Roaring back to life

Roaring back to life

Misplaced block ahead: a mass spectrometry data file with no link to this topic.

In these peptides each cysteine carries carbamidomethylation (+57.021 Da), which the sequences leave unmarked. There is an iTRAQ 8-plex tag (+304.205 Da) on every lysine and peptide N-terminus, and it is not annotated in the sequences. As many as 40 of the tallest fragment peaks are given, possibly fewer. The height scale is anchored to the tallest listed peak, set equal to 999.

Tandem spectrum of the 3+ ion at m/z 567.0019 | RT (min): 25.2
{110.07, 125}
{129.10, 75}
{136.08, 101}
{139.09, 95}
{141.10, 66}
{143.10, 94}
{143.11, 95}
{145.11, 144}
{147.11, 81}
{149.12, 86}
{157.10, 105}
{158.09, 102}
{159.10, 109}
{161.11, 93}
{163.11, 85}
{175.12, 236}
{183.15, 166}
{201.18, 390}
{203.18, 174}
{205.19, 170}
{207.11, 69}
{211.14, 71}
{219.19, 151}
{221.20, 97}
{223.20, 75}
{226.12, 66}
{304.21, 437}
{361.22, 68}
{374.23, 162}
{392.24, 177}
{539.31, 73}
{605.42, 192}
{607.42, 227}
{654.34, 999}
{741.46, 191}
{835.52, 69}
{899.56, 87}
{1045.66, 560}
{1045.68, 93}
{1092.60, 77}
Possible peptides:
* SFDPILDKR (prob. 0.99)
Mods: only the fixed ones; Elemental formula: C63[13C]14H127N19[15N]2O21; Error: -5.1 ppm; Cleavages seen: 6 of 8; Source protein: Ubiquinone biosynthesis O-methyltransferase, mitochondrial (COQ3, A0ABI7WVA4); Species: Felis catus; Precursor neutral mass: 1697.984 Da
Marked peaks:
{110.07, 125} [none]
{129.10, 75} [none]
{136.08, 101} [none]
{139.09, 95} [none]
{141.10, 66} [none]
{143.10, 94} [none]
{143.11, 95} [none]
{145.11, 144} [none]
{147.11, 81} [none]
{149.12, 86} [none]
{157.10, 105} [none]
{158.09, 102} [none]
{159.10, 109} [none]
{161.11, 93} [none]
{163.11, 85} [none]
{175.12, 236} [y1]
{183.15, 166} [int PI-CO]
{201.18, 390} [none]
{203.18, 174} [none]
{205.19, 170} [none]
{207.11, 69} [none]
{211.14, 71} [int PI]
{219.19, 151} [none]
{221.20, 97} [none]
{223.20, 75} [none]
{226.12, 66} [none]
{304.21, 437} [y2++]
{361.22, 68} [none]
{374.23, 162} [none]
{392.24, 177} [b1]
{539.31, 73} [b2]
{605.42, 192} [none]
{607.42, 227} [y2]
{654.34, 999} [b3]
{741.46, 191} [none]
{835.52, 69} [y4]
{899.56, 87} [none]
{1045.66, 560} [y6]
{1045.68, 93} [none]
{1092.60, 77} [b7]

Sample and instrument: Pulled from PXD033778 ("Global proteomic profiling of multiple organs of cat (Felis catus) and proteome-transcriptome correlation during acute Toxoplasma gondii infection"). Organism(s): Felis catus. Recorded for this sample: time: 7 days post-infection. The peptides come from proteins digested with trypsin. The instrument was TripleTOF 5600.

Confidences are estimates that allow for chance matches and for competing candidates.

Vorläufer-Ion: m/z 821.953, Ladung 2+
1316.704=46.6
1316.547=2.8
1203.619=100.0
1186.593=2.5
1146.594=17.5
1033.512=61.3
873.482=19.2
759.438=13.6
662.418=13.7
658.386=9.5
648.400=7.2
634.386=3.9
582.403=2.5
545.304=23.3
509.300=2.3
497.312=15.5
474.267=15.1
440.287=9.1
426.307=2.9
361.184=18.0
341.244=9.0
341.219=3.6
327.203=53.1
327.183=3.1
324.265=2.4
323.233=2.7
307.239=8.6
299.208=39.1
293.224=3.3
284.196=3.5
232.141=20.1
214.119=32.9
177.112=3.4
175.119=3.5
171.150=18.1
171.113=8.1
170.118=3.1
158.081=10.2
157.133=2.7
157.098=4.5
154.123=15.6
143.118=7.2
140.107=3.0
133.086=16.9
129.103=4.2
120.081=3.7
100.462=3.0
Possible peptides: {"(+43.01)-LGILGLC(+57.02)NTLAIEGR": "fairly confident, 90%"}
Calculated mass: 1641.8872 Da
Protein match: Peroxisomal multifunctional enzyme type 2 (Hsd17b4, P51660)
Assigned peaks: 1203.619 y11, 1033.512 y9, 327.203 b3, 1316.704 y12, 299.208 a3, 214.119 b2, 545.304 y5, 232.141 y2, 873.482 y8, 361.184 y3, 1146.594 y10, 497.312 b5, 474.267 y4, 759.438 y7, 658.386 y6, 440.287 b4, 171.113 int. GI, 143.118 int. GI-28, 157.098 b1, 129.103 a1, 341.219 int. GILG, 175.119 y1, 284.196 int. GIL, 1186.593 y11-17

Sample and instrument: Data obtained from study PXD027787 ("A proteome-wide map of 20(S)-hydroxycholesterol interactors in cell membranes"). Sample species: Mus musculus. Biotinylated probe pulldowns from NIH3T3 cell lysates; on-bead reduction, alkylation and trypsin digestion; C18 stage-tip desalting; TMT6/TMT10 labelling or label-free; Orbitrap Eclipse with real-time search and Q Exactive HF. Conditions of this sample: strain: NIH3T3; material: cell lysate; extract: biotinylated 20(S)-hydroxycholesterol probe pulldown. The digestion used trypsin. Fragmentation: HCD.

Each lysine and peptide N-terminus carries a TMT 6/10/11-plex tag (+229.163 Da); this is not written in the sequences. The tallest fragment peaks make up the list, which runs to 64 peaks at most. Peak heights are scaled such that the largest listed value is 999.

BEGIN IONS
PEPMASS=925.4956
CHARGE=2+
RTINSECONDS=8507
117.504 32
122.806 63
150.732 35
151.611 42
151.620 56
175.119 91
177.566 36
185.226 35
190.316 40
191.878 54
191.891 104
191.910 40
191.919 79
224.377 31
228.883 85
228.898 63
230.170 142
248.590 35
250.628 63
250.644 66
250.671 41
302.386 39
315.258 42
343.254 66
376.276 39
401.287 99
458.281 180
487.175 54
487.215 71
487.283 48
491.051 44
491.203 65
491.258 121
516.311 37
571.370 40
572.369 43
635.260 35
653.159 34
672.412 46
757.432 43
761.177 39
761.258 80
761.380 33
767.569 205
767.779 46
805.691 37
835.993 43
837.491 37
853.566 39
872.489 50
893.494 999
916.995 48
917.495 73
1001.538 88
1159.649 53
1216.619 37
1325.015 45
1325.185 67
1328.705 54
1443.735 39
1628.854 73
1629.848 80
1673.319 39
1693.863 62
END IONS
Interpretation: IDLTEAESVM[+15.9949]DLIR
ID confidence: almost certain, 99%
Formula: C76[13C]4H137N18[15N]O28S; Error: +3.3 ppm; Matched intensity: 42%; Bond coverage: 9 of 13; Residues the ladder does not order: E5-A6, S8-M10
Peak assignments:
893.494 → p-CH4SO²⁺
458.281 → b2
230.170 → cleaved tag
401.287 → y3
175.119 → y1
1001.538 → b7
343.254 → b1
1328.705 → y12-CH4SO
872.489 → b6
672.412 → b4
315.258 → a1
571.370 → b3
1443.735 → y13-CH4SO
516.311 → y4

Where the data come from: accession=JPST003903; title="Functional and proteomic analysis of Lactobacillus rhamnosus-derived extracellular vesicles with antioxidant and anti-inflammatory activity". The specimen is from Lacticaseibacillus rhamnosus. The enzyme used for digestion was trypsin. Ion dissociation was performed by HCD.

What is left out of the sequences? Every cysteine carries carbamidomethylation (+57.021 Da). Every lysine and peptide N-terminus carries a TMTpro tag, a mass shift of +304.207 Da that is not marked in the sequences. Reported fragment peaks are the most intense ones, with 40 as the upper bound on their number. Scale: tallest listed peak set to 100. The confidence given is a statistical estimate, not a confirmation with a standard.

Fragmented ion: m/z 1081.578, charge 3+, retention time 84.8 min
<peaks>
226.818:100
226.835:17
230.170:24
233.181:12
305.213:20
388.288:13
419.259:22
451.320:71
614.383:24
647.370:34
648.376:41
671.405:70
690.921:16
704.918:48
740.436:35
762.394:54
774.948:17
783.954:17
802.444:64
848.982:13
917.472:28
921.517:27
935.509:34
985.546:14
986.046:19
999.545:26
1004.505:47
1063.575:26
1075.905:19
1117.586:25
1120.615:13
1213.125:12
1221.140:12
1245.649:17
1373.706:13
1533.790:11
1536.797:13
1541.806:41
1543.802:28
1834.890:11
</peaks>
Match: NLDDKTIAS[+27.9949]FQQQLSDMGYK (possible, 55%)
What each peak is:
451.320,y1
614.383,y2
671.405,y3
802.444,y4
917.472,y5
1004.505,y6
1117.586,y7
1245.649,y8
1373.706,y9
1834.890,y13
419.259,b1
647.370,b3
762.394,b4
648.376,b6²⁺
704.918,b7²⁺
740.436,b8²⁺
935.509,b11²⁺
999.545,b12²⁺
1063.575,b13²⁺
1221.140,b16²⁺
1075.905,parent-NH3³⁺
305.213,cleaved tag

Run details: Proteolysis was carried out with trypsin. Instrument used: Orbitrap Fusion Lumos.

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From being a problem child to becoming the best-performing Asian share market this year, Indonesia has come a long way in just a few months. Leading market analysts say Australia's closest neighbour has turned the corner and emerged as one of the top stock-hunting grounds in Asia for investors in 2014. Indonesia, along with Brazil, India, South Africa and Turkey, was part of the ''Fragile Five'', a group of developing economies that investment bank Morgan Stanley said would struggle as the US started to withdraw its unprecedented stimulus program. The country was badly hit in the second half of 2013. The Indonesia rupiah plunged against the US dollar, Jakarta's stockmarket sank by almost 24 per cent between its peak for the year in May and its trough in August, and analysts fretted over the country's large trade deficit. But after the large selloffs and following a series of measures that strengthened the local economy - including a rise in interest rates from 5.75 per cent to 7.5 per cent - and a shift from a trade deficit to a surplus, Indonesia has cast aside the doubters. The sharemarket has soared by 22.5 per cent since its August 2013 low. This year, the Jakarta Composite Index has risen by more than 13 per cent to make it the leading sharemarket in Asia. The rupiah, which was one of the world's worst-performing currencies against the US dollar after shedding more than 20 per cent of its value last year, has been the second-strongest currency against the greenback this year with an increase of 7.6 per cent. And the south-east Asian nation posted a larger-than-expected trade surplus of $US790 million in February, following a $US440 million deficit in January, as imports fell. In March, foreign investors added a further $US1.3 billion to local equities, after a net inflow of $US658 million in February. Meanwhile, Bank Indonesia, the country's central bank, has kept interest rates on hold after lifting it by 175 basis points between July and November last year. ''Our economists are confident that Indonesia is now in a better shape to overcome a more challenging situation ahead,'' Credit Suisse's Indonesia analysts said in a February note. Bolstering the positive outlook is the frontrunner for Indonesia's presidential elections in July, Jakarta's Governor Joko Widodo. Mr Widodo, who is popularly known as Jokowi, has run on a platform of anti-corruption and is well-respected for his economic policies. Investors cheered - with the Jakarta Composite Index surging by more than 3 per cent - the day he was announced as a presidential candidate. ''That's something that's instilling a lot of confidence both domestically and internationally as well,'' BlackRock portfolio manager Joshua Crabb said. ''If we continue to see these improving trends … that will be a backdrop for a positive outlook for the economy.'' In February, JPMorgan upgraded shares in Indonesia to overweight, saying the country's economy was ''proving adaptive and resilient faced with tapering''. ''We expect the market and the currency to continue to be driven by declining perception of tail risk,'' JPMorgan's chief emerging market and Asian equity strategist Adrian Mowat said. Mr Mowat recommended investors revisit large cyclical sectors in Indonesia, such as materials, consumer discretionary and industries. Credit Suisse analysts said in February their preferred allocation shifts were from consumer staples to discretionaries, from utilities and telecommunications to banks, as well as a small out-of-the-index allocation of coal stocks, which they said had expectations that were too low. Read more:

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